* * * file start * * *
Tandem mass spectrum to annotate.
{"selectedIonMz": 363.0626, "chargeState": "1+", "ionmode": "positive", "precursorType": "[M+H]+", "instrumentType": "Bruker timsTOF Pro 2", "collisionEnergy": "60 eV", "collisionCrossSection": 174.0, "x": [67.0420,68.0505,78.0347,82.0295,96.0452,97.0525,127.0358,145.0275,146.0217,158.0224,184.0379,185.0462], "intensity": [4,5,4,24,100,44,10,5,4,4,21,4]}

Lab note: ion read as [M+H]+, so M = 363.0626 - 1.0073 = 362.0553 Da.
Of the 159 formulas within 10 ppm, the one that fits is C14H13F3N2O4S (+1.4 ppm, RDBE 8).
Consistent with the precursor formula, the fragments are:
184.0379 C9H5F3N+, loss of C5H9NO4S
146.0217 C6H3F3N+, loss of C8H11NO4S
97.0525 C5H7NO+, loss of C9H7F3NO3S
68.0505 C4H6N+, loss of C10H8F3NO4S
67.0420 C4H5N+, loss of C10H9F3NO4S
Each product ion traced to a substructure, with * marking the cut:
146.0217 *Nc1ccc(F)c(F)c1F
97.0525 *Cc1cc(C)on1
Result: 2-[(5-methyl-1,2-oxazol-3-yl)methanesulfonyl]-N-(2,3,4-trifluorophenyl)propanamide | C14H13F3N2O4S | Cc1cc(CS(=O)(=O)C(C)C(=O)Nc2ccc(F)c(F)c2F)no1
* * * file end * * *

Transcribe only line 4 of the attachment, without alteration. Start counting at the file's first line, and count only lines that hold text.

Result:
Of the 159 formulas within 10 ppm, the one that fits is C14H13F3N2O4S (+1.4 ppm, RDBE 8).